Arnica latifolia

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Arnica latifolia
Arnica latifolia 7421.JPG
Wenatchee National Forest, Washington
Scientific classification
Kingdom: Plantae
(unranked): Angiosperms
(unranked): Eudicots
(unranked): Asterids
Order: Asterales
Family: Asteraceae
Tribe: Heliantheae
Genus: Arnica
Species: A. latifolia
Binomial name
Arnica latifolia

Arnica latifolia is a species of arnica in the sunflower family, known by the common names broadleaf arnica, broad leaved arnica, mountain arnica, and daffodil leopardbane.[2] It is native to western North America from Alaska east to Northwest Territories and south to Mono County, California and Taos County, New Mexico.[3][4] It grows in mountain habitat such as forest and meadows.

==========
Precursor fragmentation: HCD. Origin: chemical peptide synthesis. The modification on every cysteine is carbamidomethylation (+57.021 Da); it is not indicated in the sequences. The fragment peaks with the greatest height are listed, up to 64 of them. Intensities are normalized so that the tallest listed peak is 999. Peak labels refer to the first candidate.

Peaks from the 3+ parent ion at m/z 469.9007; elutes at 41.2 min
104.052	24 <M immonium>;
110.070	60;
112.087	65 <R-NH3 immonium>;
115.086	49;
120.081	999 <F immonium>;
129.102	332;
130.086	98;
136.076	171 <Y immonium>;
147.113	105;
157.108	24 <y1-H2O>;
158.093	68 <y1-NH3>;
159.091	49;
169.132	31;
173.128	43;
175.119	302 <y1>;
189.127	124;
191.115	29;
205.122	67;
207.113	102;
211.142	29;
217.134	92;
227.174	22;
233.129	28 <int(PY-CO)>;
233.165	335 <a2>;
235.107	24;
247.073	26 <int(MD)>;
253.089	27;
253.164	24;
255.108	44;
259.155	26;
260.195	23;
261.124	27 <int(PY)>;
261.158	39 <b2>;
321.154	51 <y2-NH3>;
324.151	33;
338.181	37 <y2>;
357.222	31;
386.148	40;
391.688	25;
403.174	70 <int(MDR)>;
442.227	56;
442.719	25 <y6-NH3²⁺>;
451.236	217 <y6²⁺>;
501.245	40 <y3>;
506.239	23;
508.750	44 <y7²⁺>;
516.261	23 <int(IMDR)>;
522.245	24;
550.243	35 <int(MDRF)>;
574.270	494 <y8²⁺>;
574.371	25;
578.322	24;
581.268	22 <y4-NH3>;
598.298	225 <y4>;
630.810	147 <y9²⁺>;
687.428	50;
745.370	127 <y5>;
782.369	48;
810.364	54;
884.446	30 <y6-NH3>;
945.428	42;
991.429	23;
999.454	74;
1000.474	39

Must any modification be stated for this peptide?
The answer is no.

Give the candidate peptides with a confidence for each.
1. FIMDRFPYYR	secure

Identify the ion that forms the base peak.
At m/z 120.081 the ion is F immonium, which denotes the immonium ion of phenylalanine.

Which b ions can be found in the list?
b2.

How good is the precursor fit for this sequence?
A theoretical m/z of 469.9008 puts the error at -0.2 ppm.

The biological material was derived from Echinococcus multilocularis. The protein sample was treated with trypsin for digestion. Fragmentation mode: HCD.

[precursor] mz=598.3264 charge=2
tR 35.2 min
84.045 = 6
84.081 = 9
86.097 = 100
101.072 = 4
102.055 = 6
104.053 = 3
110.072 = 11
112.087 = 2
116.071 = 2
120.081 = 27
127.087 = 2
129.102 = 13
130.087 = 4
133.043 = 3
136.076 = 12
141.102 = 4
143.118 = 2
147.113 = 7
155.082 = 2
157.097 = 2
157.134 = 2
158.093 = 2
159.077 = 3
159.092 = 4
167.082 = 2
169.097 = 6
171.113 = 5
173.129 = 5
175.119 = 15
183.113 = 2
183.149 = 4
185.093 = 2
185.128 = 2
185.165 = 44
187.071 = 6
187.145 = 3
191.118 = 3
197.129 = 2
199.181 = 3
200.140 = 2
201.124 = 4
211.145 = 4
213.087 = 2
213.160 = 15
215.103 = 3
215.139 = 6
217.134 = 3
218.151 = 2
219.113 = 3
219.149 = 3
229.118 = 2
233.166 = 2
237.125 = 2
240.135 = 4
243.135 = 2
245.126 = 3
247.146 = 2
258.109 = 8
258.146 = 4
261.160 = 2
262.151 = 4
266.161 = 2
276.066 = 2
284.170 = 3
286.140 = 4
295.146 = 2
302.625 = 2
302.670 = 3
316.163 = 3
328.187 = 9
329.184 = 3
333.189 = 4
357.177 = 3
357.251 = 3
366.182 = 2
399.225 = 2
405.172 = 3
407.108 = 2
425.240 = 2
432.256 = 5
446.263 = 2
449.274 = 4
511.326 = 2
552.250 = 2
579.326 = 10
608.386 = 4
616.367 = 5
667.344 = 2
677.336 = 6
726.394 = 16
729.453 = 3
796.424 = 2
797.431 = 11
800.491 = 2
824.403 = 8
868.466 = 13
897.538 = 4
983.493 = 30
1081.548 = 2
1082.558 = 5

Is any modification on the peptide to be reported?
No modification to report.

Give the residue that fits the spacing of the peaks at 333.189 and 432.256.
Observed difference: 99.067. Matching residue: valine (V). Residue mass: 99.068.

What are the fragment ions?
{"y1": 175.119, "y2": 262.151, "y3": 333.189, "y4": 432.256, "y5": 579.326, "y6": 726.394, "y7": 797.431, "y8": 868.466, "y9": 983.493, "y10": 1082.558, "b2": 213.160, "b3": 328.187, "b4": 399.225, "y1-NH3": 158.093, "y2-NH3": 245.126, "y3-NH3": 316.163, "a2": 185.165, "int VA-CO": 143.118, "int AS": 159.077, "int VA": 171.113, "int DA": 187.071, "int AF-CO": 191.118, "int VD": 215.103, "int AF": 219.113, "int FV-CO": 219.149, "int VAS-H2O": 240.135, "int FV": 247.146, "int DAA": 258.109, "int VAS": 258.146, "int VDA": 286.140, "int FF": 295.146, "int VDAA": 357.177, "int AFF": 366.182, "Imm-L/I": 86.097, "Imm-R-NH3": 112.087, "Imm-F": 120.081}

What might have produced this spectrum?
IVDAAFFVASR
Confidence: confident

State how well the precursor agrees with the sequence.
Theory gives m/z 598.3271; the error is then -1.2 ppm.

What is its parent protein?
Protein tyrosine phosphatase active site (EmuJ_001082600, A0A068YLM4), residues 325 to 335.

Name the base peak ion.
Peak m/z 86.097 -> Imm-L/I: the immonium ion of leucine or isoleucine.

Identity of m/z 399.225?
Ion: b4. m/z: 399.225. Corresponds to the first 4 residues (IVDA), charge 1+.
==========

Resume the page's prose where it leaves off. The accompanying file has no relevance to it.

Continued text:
Arnica latifolia is a perennial herb growing from a long rhizome and producing a hairy, mostly naked stem 10 to 50 centimeters tall. It has a cluster of leaves around its base and usually a few pairs along the lower part of the stem. The leaves are lance-shaped to broad and nearly heart-shaped, and are usually toothed. [5]

The inflorescence contains one or more daisy-like flower heads lined in glandular phyllaries. Each has a center of yellow disc florets and several yellow ray florets up to 3 centimeters long. The fruit is an achene with a white pappus.[5]

The plant was first described in 1832 by German-Russian botanist August Gustav Heinrich von Bongard 1786 – 1839, based on material collected near Sitka, now in Alaska (then called Russian America).[6][7][8]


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